This is the time of year when I am faced with a challenge. Everything seems to be coming into season at the same time and with my berry picking addiction I can tend to go a little overboard. I have some wonderful friends and family who generously share the bounty of their gardens and in the past week I have picked six liters of fresh strawberries, 2 liters of wild raspberries, 5 pounds of rhubarb, 3 pounds of black cherries, a liter of black currants and two liters of red currants (that was with kids in tow). Heavenly. But then, what to do with all of that bounty???
I love rhubarb, but unfortunately I seem to be a bit singular in that within my household. So instead of making a crumble or pie that I have to try and polish off on my own, I thought I’d try making a rhubarb marmalade. I started with an internet search for ‘rhubarb marmalade’ and wasn’t entirely keen on what I was finding. Some recipes sounded promising, but suggested adding red food coloring to improve the color. I prefer to prepare jams and marmalades without any additional pectin or additives, so I started to think about combinations that would naturally improve the color. Hmmmm….I had all of those juicy black cherries. So I started a search for ‘rhubarb cherry’ which brought up a mass of recipes that incorporated cherry jell-o instead of real cherries. Completely perplexed by that combination, I decided to strike out on my own.
The result is more of a fruit spread than a jam or marmalade with an undertone of cherries that highlights the tartness of the rhubarb. The dark cherries provide a gloriously rich merlot color and there is a subtle hint of orange from the orange juice and zest which helps everything to firm up. My not-exactly-rhubarb-loving husband gave it two thumbs up and in very Swedish fashion particularly enjoys it on oatmeal. I was pleased enough with it to mix up another batch using the remaining cherries and rhubarb I had on hand. If you are using tart cherries or prefer to cut the tartness of the rhubarb more, you can adjust the sugar by adding up to 1 cup (200g) more.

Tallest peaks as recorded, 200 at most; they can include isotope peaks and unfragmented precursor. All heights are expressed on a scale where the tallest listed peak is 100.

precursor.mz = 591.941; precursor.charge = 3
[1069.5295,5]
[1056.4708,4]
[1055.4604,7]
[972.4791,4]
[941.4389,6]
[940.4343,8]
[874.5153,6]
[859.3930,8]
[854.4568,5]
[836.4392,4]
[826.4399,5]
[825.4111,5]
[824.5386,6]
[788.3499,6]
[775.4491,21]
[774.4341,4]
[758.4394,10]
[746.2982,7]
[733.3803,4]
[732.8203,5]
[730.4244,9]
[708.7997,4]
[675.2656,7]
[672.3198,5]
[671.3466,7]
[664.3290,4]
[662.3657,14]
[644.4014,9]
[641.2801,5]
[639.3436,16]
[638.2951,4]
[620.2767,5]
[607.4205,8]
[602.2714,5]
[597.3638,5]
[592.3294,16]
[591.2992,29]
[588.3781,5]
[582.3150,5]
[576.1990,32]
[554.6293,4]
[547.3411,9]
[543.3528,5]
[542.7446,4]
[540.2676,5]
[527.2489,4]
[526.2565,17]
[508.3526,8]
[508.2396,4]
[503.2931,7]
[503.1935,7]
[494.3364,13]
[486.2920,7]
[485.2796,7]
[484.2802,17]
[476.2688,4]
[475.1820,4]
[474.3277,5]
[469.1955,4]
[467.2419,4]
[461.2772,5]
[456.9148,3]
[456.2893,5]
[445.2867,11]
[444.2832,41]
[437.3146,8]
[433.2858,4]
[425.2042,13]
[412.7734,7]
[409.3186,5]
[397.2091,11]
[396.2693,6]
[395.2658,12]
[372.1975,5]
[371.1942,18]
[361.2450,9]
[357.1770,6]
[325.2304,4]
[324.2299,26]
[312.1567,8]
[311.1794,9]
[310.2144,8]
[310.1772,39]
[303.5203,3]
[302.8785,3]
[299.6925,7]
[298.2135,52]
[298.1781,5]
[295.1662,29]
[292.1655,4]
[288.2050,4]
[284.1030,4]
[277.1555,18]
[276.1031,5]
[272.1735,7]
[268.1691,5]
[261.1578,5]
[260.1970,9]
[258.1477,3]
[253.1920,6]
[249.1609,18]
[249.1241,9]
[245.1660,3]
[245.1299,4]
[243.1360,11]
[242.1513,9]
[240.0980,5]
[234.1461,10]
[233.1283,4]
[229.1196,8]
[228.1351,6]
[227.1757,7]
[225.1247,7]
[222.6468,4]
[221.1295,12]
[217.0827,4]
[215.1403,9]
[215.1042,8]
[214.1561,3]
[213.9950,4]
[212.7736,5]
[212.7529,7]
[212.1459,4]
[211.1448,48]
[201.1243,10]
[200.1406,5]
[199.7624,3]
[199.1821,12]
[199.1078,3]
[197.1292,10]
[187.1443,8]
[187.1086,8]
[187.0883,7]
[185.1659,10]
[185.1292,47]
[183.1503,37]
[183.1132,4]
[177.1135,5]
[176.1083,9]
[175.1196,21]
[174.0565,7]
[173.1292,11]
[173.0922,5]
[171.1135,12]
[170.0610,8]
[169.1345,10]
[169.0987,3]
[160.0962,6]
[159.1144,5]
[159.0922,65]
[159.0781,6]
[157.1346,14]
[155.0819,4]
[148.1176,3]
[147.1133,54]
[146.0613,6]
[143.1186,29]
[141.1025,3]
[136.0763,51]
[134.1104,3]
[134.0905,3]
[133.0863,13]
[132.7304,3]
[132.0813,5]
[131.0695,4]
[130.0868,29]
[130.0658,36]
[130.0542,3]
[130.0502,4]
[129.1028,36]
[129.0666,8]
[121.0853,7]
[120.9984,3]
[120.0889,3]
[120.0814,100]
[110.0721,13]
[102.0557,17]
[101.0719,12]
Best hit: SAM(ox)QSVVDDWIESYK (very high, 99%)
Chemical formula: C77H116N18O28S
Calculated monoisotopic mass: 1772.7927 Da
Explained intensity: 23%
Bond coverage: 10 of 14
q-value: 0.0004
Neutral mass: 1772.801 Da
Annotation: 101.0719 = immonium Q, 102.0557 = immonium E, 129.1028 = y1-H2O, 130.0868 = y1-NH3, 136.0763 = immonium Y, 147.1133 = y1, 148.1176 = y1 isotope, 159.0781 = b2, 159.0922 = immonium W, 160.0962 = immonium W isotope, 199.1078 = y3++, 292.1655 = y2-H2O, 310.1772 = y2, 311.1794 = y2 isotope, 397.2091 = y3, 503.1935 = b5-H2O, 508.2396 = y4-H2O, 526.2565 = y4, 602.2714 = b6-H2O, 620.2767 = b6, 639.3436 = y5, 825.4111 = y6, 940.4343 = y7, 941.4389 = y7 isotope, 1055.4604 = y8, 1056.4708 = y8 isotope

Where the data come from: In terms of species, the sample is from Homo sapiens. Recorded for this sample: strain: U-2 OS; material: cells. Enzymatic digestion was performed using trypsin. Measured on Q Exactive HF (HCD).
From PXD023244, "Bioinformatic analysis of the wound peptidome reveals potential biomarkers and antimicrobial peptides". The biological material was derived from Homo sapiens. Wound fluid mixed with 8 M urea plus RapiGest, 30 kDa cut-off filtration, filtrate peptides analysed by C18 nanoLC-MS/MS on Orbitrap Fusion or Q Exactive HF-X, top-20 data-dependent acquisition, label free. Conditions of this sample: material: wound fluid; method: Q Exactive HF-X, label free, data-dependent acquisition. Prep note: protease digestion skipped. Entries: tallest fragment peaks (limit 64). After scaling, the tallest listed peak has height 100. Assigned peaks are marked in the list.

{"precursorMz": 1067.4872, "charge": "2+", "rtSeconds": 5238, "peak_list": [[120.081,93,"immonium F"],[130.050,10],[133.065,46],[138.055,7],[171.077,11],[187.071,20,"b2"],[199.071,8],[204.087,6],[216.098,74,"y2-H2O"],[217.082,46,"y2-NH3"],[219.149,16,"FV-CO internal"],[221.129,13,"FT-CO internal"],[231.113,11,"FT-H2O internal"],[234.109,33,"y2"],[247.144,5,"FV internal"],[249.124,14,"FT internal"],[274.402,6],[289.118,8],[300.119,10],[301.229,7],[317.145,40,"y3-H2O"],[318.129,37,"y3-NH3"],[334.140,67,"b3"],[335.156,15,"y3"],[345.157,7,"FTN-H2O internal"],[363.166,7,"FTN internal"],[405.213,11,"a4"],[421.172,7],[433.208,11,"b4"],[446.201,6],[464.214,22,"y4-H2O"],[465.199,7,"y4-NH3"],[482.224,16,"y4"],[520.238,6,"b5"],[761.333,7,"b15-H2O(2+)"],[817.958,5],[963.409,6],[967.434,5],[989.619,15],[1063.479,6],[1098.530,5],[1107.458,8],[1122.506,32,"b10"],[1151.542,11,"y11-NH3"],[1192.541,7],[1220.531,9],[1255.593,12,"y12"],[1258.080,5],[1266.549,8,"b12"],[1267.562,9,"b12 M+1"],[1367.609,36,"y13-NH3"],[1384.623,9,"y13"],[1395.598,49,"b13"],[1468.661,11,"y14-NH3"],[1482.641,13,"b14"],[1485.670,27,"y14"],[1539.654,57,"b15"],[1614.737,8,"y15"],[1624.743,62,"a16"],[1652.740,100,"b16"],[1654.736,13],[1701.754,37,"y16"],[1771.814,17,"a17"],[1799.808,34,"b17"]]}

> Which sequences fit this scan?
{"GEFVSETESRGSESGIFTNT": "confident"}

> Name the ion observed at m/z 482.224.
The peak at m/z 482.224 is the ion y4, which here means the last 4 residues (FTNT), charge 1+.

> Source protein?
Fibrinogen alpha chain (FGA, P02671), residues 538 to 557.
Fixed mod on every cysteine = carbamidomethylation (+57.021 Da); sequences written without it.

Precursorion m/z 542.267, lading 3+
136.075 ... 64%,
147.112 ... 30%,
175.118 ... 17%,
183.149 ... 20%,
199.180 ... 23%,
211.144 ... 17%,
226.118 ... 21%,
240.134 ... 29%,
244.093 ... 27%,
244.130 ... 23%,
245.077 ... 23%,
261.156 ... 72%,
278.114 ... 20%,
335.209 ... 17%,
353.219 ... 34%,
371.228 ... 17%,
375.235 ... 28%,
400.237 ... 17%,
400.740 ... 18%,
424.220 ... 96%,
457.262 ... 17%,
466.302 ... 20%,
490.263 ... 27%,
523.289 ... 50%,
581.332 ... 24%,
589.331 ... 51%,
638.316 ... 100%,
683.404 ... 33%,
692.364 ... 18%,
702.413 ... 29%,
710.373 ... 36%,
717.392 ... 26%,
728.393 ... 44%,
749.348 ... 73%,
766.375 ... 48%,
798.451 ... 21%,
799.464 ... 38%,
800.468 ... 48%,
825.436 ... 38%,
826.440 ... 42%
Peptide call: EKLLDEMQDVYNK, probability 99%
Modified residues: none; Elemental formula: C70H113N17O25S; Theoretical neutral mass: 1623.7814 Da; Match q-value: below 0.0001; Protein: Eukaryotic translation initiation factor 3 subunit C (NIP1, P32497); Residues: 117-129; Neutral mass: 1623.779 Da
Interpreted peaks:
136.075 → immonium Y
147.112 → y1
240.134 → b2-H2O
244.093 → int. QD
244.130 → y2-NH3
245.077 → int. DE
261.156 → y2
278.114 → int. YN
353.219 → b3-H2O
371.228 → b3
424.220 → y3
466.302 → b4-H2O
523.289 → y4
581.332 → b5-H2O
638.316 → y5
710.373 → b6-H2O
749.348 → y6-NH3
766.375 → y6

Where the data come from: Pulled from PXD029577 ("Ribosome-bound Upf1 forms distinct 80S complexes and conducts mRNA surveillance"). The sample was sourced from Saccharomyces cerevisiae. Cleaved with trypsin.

Rhubarb cherry spread
makes about 3 cups (750ml)
2 1/2 pounds (1.1 kg) fresh rhubarb, chopped
1/2 pound (225g) pitted sweet cherries (about 3/4 pound (340g) unpitted), roughly chopped
2 cups (400g) granulated sugar
2 teaspoons orange zest
1/3 cup (85ml) fresh orange juice
Blend all of the ingredients in a non-reactive, airtight container. Cover and refrigerate overnight so the flavors blend (you can skip this part if you are in a hurry). When you are ready to start making the spread, put a small white plate into the freezer. You will be using this to test if your spread has set enough. Scrape everything into a large saucepan and place over medium-high heat. Bring to a boil and continue to cook until the spread is thick, stirring once in a while and scraping the bottom of the pot to avoid burning. Cook uncovered until thick and set to the desired point. This typically requires cooking to a temperature of 220F (104C). You can check the set point by placing a bit of the spread on the frozen plate, returning it to the freezer, and checking it in a few minutes. When you are content with the consistency, spoon the spread into clean jars, secure the lids and turn the jars upside down which will seal them. Cool to room temperature and store in the refrigerator. If you are interested in trying traditional canning which won’t require your spreads to be refrigerated, you can check out www.freshpreserving.com for tips.